May 14, 2013
By Jim Moore
While strong agricultural sales drove most of 2012’s overall increase in turboprop sales, other customers are helping general aviation aircraft makers post increases in 2013, according to the General Aviation Manufacturers Association.
GAMA released first-quarter shipment data May 9, touting a 32-percent increase in total billing, up to $4.6 billion, compared to the same quarter of 2012, with increases in aircraft shipments across the piston, turboprop, and business jet sectors. Both piston and business jet shipments increased by 4 percent, in terms of unit shipments, and multi-engine turboprop sales surged 79 percent, from 19 deliveries in 2012 to 34 in the first quarter this year. (GAMA’s May 9 release did not include helicopters, which surged 21 percent in 2012 compared to 2011; the helicopter data will be released separately.)
GAMA President and CEO Pete Bunce noted in a news release that performance was “mixed within the segments,” and GAMA continues to meet frequently with lawmakers and regulators in support of efforts to revitalize and strengthen GA. Certification, tax policy, opposition to user fees, and related issues remain a focus of GAMA and other organizations, including AOPA, seeking to bolster market recovery.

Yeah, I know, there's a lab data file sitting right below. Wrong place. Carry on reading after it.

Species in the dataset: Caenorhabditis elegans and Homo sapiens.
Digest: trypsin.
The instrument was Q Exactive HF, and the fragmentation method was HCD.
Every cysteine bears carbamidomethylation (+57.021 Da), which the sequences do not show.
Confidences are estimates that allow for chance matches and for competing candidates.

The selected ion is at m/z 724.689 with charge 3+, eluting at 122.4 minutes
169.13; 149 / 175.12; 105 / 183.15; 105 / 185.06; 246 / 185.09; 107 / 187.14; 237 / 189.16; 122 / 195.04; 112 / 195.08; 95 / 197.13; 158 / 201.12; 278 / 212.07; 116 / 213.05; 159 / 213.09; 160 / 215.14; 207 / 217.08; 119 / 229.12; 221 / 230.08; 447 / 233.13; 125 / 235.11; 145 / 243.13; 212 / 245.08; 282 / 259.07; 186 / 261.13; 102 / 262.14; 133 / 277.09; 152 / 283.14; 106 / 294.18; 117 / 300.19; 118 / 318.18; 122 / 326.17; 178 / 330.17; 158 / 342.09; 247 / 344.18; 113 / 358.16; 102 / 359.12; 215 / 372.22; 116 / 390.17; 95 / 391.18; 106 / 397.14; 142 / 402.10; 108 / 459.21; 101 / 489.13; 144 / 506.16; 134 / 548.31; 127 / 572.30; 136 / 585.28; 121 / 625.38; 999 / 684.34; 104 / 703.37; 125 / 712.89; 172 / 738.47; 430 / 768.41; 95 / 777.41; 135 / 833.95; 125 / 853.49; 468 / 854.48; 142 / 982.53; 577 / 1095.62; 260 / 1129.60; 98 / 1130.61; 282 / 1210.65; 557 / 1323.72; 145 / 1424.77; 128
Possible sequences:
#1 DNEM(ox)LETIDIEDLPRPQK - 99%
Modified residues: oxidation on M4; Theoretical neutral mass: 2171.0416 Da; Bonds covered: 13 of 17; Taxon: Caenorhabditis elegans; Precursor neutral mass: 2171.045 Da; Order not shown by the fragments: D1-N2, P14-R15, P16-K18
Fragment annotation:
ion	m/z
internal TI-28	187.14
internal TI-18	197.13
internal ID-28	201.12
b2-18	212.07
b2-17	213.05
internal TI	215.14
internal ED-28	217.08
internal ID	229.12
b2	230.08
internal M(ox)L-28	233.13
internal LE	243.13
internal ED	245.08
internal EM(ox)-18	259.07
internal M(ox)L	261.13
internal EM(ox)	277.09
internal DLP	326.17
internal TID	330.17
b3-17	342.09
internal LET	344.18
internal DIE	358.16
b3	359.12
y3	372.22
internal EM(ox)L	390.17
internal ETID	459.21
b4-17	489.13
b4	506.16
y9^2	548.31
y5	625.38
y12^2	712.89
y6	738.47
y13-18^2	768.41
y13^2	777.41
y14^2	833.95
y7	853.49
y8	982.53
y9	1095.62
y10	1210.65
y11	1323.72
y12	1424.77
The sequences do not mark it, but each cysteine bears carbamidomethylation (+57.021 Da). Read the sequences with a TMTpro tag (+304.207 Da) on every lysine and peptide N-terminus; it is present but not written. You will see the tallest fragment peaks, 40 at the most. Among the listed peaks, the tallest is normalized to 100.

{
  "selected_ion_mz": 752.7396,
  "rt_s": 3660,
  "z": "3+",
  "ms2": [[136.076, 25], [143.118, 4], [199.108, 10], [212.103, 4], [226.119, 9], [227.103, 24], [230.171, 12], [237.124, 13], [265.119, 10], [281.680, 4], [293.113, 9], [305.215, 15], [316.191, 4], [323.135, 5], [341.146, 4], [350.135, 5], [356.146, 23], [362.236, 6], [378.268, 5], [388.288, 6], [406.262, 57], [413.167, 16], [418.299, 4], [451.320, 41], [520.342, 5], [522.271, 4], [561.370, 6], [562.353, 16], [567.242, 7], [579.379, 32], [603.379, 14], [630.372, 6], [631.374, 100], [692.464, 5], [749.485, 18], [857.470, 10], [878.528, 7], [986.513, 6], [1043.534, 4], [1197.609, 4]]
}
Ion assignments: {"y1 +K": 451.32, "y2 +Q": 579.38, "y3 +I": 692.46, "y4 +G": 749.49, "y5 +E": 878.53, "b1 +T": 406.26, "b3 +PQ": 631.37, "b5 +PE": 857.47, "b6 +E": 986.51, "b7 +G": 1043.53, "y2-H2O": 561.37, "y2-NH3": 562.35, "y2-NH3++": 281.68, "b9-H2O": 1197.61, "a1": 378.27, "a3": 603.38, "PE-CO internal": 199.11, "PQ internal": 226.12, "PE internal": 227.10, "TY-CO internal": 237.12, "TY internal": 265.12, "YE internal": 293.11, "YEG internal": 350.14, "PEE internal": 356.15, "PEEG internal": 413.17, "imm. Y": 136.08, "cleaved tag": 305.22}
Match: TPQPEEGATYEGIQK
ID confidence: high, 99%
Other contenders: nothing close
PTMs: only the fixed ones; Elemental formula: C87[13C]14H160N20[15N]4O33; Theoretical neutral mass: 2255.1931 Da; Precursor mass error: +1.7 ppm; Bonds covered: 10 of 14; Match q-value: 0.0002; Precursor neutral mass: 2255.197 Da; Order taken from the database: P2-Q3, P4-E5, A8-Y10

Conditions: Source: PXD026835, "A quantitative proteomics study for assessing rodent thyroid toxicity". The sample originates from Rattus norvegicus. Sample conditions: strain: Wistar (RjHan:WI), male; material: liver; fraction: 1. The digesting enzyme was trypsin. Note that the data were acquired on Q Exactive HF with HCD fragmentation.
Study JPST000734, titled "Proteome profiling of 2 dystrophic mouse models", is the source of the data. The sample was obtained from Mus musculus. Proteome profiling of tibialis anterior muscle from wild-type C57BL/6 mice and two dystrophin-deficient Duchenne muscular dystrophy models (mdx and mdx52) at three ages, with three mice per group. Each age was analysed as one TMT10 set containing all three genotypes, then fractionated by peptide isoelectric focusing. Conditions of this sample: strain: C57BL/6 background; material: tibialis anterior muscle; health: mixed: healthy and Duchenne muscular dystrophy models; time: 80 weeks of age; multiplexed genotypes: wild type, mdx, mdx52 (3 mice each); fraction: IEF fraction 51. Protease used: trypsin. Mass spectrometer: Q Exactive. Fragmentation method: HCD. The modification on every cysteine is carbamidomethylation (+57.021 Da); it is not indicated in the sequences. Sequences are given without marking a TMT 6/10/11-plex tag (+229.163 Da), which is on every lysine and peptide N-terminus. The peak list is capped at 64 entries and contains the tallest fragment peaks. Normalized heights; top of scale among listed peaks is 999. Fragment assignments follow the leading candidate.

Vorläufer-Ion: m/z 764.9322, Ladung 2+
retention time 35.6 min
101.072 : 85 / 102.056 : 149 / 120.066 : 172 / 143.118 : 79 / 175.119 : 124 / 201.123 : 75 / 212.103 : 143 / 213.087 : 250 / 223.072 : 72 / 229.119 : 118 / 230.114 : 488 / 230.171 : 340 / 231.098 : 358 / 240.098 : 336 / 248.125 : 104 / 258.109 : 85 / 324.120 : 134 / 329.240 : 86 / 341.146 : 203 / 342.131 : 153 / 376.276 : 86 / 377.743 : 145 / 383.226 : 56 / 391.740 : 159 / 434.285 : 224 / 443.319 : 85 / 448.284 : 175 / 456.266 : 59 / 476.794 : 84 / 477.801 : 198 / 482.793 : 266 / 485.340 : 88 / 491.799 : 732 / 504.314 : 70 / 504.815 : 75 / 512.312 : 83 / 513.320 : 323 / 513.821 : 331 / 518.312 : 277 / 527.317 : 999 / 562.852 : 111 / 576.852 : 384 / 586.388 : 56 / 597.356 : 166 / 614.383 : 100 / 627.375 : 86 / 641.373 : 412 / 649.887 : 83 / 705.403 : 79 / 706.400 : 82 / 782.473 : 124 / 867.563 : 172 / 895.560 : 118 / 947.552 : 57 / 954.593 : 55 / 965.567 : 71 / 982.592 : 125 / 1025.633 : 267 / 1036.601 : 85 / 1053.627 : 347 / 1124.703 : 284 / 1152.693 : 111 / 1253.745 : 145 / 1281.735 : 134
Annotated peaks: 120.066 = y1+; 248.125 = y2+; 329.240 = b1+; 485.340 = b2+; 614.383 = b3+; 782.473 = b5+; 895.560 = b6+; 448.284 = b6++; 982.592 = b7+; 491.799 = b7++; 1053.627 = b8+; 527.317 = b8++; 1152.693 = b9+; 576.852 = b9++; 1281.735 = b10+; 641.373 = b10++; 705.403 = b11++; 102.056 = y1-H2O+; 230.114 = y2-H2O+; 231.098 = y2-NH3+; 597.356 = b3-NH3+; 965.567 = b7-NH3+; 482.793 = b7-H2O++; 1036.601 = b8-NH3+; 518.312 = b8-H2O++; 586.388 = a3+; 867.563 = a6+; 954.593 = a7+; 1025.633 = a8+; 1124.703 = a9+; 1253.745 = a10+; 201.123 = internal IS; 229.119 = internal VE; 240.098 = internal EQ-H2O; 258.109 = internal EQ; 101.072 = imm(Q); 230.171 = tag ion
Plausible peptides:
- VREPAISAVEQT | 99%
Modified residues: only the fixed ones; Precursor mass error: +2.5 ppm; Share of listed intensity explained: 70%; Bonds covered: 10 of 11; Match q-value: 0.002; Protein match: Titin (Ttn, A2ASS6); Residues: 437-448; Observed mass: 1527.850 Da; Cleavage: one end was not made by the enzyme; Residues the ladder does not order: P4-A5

AOPA Online Associate Editor Jim Moore joined AOPA in 2011 and is an instrument-rated private pilot who enjoys competition aerobatics.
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As the cold weather chills AOPA’s Headquarters in Frederick, many of us are inside generating new resources for flying clubs.
In my house, every Friday night is “Movie Night.” While the movies are rarely educational (I don’t think I learned anything from the Lego Movie), we look forward to the weekly opportunity to spend time together. Why not use the same concept for your Flying Club (with the addition of education, of course)?
The Aircraft Spotlight feature looks at an airplane type and evaluates it across six areas of particular interest to flying clubs and their members: Operating Cost, Maintenance, Insurability, Training, Cross-Country, and Fun Factor.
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